Looking at the way to make decisions when working overtime (Fig. 3), it would appear that in Japanese workplaces, the response "Make my own judgment and report to my superior afterwards" was quite common (just under 40% of all regular employees). Seen by job content, in particular, this response accounted for more than 50% in "Planning" related work and "Specialized work involving information". Jobs like this also showed considerably high levels of discretion on whether or not to work overtime[Note 5].

Fig. 3 How a decision is made in working overtime, by job content

Fig. 3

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First, in connection with the recent debate, let me refer to the argument of "regular employee exemption from working hour regulation" the author previously published in a report[Note 6]. There, the author argued that exemptions from working hour regulation should be applied to the type of employees who are highly likely to be subject to personnel management based on the fundamental principle of the regulation, even if the regulation is not applied. For example, these employees should be regarded by the employer as personnel who are indispensable to the running of the business, and this will simply be reflected in their salary amounts, which means more than a certain high level of annual income is a requisite. As a researcher with a background in economics, this view of the author remains unchanged.

The same graph in the aforementioned report is shown below (Fig. 4). Although personnel in managerial position are generally exempt from the application of working hour regulation under the Labour Standards Act, when they themselves were asked, not many replied that “Working time management is non-existent or lenient”[Note 7]. Thus, in terms of the annual incomes of personnel in managerial position (department or section manager class), classified as those subject to a regular working hours system, those subject to a flextime and/or discretionary work system, and those subject to lenient working time management, the proportion of those who were subject to lenient time management exceeded the proportions of those subject to other working hour systems in the income bracket of more than 10 million yen[Note 8]. Although the point has been argued in a somewhat roundabout way, when deciding annual income conditions, incomes around the 10 million yen mark could be used as a criterion for consideration[Note 9].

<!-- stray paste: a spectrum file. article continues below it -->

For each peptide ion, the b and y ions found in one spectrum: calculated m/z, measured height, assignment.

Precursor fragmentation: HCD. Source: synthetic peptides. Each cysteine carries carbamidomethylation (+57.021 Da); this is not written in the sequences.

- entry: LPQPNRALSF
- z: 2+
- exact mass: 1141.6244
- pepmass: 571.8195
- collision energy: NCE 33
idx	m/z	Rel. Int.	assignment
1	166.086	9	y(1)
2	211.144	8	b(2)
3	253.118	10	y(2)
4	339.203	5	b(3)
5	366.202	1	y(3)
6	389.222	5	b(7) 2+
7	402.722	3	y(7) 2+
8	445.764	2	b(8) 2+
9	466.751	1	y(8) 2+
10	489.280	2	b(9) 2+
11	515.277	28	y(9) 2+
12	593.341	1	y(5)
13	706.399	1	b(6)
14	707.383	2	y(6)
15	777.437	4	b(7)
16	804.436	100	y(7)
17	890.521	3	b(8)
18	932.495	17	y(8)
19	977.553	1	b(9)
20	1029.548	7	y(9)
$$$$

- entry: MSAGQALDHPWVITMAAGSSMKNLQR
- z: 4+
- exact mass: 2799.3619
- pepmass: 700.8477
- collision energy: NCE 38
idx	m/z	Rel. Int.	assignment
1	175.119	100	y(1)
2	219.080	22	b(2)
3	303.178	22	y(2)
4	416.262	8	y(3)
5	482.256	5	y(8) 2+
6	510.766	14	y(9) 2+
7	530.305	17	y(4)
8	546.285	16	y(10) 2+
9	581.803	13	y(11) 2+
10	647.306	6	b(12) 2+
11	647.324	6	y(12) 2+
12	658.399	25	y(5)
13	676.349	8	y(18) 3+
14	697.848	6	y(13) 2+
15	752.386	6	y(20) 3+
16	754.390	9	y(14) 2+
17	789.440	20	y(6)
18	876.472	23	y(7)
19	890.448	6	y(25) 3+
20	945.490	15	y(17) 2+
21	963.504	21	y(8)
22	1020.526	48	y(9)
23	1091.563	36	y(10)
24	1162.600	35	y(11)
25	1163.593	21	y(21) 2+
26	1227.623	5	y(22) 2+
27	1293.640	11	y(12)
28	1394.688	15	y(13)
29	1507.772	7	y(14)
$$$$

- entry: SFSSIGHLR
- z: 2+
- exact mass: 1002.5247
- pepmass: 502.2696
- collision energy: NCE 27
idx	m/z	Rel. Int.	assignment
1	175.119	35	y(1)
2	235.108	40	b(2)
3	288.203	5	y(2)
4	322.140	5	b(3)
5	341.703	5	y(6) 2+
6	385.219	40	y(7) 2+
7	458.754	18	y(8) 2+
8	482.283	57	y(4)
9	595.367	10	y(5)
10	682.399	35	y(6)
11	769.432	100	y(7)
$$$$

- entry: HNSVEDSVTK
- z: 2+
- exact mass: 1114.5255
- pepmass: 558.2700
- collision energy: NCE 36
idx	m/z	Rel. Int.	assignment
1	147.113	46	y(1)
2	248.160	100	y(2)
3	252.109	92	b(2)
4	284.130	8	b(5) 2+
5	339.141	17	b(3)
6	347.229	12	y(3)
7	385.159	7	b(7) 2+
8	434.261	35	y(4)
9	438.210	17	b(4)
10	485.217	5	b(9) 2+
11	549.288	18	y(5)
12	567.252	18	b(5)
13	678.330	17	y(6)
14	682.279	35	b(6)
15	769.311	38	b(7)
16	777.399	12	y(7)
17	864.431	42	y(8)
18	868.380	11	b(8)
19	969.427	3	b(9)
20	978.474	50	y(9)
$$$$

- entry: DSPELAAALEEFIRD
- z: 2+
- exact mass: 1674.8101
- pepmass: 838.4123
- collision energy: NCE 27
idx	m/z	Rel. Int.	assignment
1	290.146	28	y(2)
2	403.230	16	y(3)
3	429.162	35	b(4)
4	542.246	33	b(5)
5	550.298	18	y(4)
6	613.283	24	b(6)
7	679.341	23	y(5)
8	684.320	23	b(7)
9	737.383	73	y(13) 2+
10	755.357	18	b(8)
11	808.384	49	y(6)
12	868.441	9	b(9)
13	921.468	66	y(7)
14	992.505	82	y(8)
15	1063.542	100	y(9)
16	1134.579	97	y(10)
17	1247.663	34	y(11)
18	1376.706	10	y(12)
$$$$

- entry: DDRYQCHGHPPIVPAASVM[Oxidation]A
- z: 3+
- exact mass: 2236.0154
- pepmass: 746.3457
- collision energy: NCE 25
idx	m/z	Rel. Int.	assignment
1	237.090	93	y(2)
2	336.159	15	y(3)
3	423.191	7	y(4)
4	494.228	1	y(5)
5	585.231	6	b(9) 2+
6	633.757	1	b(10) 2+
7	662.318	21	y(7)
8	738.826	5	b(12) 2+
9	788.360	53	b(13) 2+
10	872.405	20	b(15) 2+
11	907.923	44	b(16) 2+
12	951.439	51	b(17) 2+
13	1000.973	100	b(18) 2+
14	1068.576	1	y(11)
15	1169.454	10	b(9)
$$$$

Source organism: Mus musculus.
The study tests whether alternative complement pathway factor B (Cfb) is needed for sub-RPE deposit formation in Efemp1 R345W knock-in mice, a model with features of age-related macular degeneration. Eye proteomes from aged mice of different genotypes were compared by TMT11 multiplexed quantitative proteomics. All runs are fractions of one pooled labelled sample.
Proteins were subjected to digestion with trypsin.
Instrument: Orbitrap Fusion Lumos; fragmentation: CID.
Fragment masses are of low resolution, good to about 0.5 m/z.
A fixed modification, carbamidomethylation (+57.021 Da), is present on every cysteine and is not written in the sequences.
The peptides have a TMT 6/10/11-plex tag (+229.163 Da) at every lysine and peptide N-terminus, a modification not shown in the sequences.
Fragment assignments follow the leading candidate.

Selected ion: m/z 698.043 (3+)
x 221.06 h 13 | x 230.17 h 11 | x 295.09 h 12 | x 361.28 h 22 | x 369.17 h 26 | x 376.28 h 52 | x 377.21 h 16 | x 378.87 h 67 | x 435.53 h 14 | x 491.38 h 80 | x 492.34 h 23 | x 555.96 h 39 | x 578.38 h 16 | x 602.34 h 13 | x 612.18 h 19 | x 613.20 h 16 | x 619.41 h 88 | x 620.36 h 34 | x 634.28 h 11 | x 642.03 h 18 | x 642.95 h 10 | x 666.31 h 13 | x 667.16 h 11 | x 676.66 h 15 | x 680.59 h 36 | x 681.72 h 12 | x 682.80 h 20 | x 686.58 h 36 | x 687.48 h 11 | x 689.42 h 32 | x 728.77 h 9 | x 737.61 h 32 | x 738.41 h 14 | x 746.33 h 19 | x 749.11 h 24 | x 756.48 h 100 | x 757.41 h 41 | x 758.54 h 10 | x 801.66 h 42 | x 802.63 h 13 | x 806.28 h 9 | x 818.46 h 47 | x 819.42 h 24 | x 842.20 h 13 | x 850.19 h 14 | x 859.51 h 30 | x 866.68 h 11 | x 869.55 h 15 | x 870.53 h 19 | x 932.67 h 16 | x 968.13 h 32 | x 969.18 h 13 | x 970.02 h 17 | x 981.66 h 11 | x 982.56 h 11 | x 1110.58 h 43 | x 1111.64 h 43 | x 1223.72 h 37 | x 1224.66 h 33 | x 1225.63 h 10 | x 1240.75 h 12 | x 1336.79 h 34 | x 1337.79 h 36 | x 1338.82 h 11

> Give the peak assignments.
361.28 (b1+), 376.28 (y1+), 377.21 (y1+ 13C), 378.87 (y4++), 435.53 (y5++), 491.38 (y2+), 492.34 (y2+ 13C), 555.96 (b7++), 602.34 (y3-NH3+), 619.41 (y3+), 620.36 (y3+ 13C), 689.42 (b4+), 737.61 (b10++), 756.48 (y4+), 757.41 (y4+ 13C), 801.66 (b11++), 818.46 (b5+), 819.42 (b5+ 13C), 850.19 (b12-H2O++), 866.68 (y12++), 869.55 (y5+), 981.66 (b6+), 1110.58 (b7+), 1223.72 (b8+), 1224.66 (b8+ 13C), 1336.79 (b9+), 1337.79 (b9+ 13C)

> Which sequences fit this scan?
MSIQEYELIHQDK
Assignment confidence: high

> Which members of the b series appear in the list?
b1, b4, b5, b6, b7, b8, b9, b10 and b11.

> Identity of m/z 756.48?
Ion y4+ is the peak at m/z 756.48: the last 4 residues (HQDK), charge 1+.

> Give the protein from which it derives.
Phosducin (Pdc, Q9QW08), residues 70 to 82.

Fig. 4 Annual incom composition by position and working hour system
(All regular employees)(Japanese Yen)

Fig. 4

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The following is the brief outline of the author's view on working hour systems, based on the above data, etc. In Japanese workplaces, it can be said that a considerable degree of discretion and flexibility is actually given when necessary in connection with ways of carrying out a job. Now along with the growing service economy and the decreasing number of workers engaged in manufacturing and construction accounting only for one-quarter of the total ("Labour Force Survey", 2013 average), there are not many industrial sectors where outcomes increase significantly in proportion to working hours. In such a situation, it is now very common that companies leave the ways of carrying out work to their worker's discretion, though in different forms and degrees. Actually, various efforts are being made to find an appropriate way at each workplace. If an attempt were made to establish this practice as a system, the author would be in favor of the policy direction currently being debated. However, if a mistake is made in designing the system, such as by merely importing a foreign system, there is a concern that, like several other "deregulations", it will only be created but will not function. It could even destroy the "customary practice" that has been built up until now.

“Outcome is not necessarily proportional to working hours” is not the same as “outcome can be measured by something other than working hours”. It is also certain that considerable working hours are needed in order to achieve an outcome, even though not necessarily in proportion to them. The first thing we need to do is discuss on how to measure the outcomes on which remunerations are based so that we (including labor and management) can find an acceptable solution.